' "Do you remember wondering, when we examined the tomb, at the lack of one thing which is usually found in such a tomb?"

' "Yes! There was no serdab." '

'The serdab. I may perhaps explain,' said Mr. Corbeck to me, 'is a sort of niche built or hewn in the wall of a tomb. Those which have as yet been examined bear no inscriptions, and contain only effigies of the dead for whom the tomb was made.' Then he went on with his narrative: 'Trelawny, when he saw that I had caught his meaning, went on speaking with something of his-old enthusiasm:

' "I have come to the conclusion that there must be a serdab--a secret one. We were dull not to have thought of it before. We might have known that the maker of such a tomb--a woman, who had shown in other ways such a sense of beauty and completeness, and who had finished every detail with a feminine richness of elaboration--would not have neglected such an architectural feature. Even if it had not its own special significance in ritual, she would have had it as an adornment. Others had had it, and she liked her own work to be complete. Depend upon it, there was-- there is--a serdab; and that in it, when it is discovered, we shall find the' lamps. Of course, had we known then what we now know or at all events surmise, that there were lamps, we might have suspected some hidden spot, some cachet. I am going to ask you to go out to Egypt again; to seek the tomb; to find the serdab; and to bring back the lamps!"

' "And if I find there is no serdab, or if discovering it I find no lamps in it, what then?" He smiled grimly with that saturnine smile of his, so rarely seen for years past, as he spoke slowly:

' "Then you will have to hustle till you find them!" ' "Good!" I said. He pointed to one of the Sheets: ' "Here are the transcripts from the Chapel at the south and the east. I have been looking over the writings again; and I find that in seven places round this corner are the symbols of the constellation which we call the Plough, which Queen Tera held to rule her birth and her destiny. I have examined them carefully, and I notice that they are all representations of the grouping of the stars, as the constellation appears in different parts of the heavens. They are all astronomically correct; and as in the real sky the Pointers indicate the Pole Star, so these all point to one spot in the wall where usually the serdab is to be found!"

' "Bravo!" I shouted, for such a piece of reasoning demanded applause. He seemed pleased as he went on:

' "When you are in the tomb, examine this spot. There is probably some spring or mechanical contrivance for opening the receptacle. What it may be, there is no use guessing. You will know what best to do, when you are on the spot."

'I started the next week for Egypt; and never rested till I stood again in the tomb. I had found some of our old following; and was fairly well provided with help. The country was now in a condition very different to that in which it had been sixteen years before; there was no need for troops or armed men.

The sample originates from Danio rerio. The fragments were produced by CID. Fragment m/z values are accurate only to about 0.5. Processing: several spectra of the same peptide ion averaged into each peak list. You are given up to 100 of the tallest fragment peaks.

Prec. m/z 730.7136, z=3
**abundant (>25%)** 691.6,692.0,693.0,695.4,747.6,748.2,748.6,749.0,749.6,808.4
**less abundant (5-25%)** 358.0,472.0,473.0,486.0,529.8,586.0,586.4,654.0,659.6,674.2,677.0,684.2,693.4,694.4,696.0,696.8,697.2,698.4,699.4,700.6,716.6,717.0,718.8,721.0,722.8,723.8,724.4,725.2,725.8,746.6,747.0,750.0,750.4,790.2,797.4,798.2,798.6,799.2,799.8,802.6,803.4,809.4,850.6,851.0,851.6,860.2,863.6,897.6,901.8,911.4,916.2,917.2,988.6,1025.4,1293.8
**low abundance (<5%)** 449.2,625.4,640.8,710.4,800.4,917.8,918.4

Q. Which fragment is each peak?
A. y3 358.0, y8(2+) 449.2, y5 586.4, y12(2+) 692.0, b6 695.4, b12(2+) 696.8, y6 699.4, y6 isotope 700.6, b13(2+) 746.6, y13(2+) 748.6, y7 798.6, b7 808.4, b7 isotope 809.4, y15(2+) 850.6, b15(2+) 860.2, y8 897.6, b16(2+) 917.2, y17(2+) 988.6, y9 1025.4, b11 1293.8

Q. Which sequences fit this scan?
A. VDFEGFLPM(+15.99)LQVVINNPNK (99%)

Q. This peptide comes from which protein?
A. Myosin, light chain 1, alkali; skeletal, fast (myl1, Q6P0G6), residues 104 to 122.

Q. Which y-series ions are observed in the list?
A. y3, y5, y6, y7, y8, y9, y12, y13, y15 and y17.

'I climbed the rock face alone. There was no difficulty, for in that fine climate the woodwork of the ladder was still dependable. It was easy to see that in the years that had elapsed there had been other visitors to the tomb; and my heart sank within me when I thought that some of them might by chance have come across the secret place. It would be a bitter discovery indeed to find that they had forestalled me: and that my journey had been in vain.

"The bitterness was realized when I lit my torches, and passed between the seven-sided columns to the Chapel of the tomb.

'There, in the very spot where I had expected to find it, was the opening of a serdab. And the serdab was empty.

'But the Chapel was not empty; for the dried-up body of a man in Arab dress lay close under the opening, as though he had been stricken down. I examined all round the walls to see if Trelawny's surmise was correct; and I found that in all the positions of the stars as given, the Pointers of the Plough indicated a spot to the left hand, or south side, of the opening of the serdab, where was a single star in gold.

'I pressed this, and it gave way. The stone which had marked the front of the serdab, and which lay back against the wall within, moved slightly. On further examining the other side of the opening, I found a similar spot, indicated by other representations of the constellation; but this was itself a figure of the seven stars, and each was wrought in burnished gold. I pressed each star in turn; but without result. Then it struck me that if the opening spring was on the left, this on me right might have been intended for the simultaneous pressure of all the stars by one hand of seven fingers. By using both my hands, I managed to effect this.

'With a loud click, a metal figure seemed to dart from close to the opening of the serdab; the stone slowly swung back to its place, and shut with a click. The glimpse which I had of the descending figure appalled me for the moment. It was like that grim guardian which according to the Arabian historian Ibn Abd Alhokin, the builder of the Pyramids, King Saurid Ibn Salhouk placed in the Western Pyramid to defend its treasure: "A marble figure, upright, with lance in hand; with on his head a serpent wreathed. When any approached, the serpent would bite him on one side, and twining about his throat and killing him, would return again to his place."